The weblog of Samuel Pepys
Last year I pointed out Michael Stillwell’s website containing excerpts from Samuel Pepys’s diary. I called it a proto-blog.
Now Phil Gyford is publishing Pepys’s diary, day by day, in true weblog form. He has signed up to a job that will run to the end the diary — nine years. Much of the heavy work has already been done by the remarkable David Widger, who produced the digital text from the 1893 edition of the diaries.
Phil Gyford has used movable type to publish the diaries. The usual blog comments become annotations to the text, allowing readers to ask and answer questions and otherwise add value to the text. I’ll show you an example. The diary starts on 1 January 1660 with this entry:
This morning (we living lately in the garret,) I rose, put on my suit with great skirts, having not lately worn any other clothes but them. Went to Mr Gunning’s chapel at Exeter House, where he made a very good sermon upon these words: — “That in the fulness of time God sent his Son, made of a woman,” &c.; showing that, by “made under the law,” is meant his circumcision, which is solemnized this day. Dined at home in the garret, where my wife dressed the remains of a turkey, and in the doing of it she burned her hand. I staid at home all the afternoon, looking over my accounts; then went with my wife to my father’s, and in going observed the great posts which the City have set up at the Conduit in Fleet-street. Supt at my father’s, where in came Mrs Turner and Madam Morrice, and supt with us. After that my wife and I went home with them, and so to our own home.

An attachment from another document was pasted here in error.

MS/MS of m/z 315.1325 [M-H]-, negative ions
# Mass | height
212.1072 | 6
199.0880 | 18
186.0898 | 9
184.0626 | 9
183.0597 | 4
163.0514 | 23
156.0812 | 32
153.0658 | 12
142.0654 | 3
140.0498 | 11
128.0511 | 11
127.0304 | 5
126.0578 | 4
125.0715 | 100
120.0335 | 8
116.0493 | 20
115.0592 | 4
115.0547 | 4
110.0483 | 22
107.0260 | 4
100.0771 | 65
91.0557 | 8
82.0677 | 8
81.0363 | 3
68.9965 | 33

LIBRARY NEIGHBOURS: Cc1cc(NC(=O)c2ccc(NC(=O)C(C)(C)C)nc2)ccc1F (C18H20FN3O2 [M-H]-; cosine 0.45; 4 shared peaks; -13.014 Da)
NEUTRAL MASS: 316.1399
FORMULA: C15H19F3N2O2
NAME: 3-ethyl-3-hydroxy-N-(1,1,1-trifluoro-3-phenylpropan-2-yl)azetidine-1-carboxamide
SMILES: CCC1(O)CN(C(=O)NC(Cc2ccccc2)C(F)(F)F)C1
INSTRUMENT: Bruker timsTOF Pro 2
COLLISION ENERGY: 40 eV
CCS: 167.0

Among the annotations — some academic, some adulatory — a reader noted:
I love the reference to eating left-over turkey - I�m doing the same myself today. How popular was turkey at that time, it must have been a fairly recent introduction?
A few annotations (and five hours) later, another reader gave this delightful answer:
Turkeys were introduced into England about 90 years before the date of this first entry in the diary. In later years they became popular enough for large flocks of them to be raised in East Anglia. These flocks were herded, on foot, to London in the weeks before Christmas, their feet being protected in small, leather boots that were made expressly for the purpose.